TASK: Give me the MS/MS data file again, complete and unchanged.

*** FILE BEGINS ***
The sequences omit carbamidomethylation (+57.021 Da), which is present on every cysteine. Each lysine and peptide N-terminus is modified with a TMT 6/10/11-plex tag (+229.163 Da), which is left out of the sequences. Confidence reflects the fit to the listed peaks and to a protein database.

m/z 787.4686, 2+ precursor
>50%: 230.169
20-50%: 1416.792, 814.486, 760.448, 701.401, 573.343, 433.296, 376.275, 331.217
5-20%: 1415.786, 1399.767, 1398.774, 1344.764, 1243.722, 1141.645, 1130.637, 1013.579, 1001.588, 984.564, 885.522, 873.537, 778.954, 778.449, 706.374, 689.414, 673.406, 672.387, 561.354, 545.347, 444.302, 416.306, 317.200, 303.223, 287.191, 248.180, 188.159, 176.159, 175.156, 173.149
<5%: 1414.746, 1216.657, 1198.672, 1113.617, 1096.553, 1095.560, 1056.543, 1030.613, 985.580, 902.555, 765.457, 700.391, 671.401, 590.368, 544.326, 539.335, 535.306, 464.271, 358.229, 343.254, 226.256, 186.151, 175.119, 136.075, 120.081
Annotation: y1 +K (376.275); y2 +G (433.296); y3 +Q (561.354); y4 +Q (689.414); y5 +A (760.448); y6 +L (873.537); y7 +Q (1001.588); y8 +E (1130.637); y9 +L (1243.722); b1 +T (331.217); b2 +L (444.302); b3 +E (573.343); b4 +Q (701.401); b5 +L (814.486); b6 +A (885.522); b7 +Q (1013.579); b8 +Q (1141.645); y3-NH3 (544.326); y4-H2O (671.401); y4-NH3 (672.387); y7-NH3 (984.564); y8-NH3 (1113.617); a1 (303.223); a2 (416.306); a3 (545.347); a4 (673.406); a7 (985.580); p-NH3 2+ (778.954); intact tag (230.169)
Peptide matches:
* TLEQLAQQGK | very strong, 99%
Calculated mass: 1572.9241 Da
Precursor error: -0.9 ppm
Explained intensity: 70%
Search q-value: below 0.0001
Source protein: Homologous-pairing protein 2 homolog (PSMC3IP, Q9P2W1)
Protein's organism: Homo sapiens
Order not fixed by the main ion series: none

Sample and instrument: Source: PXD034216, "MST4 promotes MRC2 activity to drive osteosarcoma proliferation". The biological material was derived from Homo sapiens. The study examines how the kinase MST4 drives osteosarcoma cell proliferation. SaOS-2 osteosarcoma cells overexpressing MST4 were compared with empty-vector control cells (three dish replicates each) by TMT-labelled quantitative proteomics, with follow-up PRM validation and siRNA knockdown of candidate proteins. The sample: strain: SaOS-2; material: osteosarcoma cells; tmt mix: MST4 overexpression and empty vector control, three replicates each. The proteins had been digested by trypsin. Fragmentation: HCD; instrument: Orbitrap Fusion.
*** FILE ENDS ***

The sequences omit carbamidomethylation (+57.021 Da), which is present on every cysteine. Each lysine and peptide N-terminus is modified with a TMT 6/10/11-plex tag (+229.163 Da), which is left out of the sequences. Confidence reflects the fit to the listed peaks and to a protein database.

m/z 787.4686, 2+ precursor
>50%: 230.169
20-50%: 1416.792, 814.486, 760.448, 701.401, 573.343, 433.296, 376.275, 331.217
5-20%: 1415.786, 1399.767, 1398.774, 1344.764, 1243.722, 1141.645, 1130.637, 1013.579, 1001.588, 984.564, 885.522, 873.537, 778.954, 778.449, 706.374, 689.414, 673.406, 672.387, 561.354, 545.347, 444.302, 416.306, 317.200, 303.223, 287.191, 248.180, 188.159, 176.159, 175.156, 173.149
<5%: 1414.746, 1216.657, 1198.672, 1113.617, 1096.553, 1095.560, 1056.543, 1030.613, 985.580, 902.555, 765.457, 700.391, 671.401, 590.368, 544.326, 539.335, 535.306, 464.271, 358.229, 343.254, 226.256, 186.151, 175.119, 136.075, 120.081
Annotation: y1 +K (376.275); y2 +G (433.296); y3 +Q (561.354); y4 +Q (689.414); y5 +A (760.448); y6 +L (873.537); y7 +Q (1001.588); y8 +E (1130.637); y9 +L (1243.722); b1 +T (331.217); b2 +L (444.302); b3 +E (573.343); b4 +Q (701.401); b5 +L (814.486); b6 +A (885.522); b7 +Q (1013.579); b8 +Q (1141.645); y3-NH3 (544.326); y4-H2O (671.401); y4-NH3 (672.387); y7-NH3 (984.564); y8-NH3 (1113.617); a1 (303.223); a2 (416.306); a3 (545.347); a4 (673.406); a7 (985.580); p-NH3 2+ (778.954); intact tag (230.169)
Peptide matches:
* TLEQLAQQGK | very strong, 99%
Calculated mass: 1572.9241 Da
Precursor error: -0.9 ppm
Explained intensity: 70%
Search q-value: below 0.0001
Source protein: Homologous-pairing protein 2 homolog (PSMC3IP, Q9P2W1)
Protein's organism: Homo sapiens
Order not fixed by the main ion series: none

Sample and instrument: Source: PXD034216, "MST4 promotes MRC2 activity to drive osteosarcoma proliferation". The biological material was derived from Homo sapiens. The study examines how the kinase MST4 drives osteosarcoma cell proliferation. SaOS-2 osteosarcoma cells overexpressing MST4 were compared with empty-vector control cells (three dish replicates each) by TMT-labelled quantitative proteomics, with follow-up PRM validation and siRNA knockdown of candidate proteins. The sample: strain: SaOS-2; material: osteosarcoma cells; tmt mix: MST4 overexpression and empty vector control, three replicates each. The proteins had been digested by trypsin. Fragmentation: HCD; instrument: Orbitrap Fusion.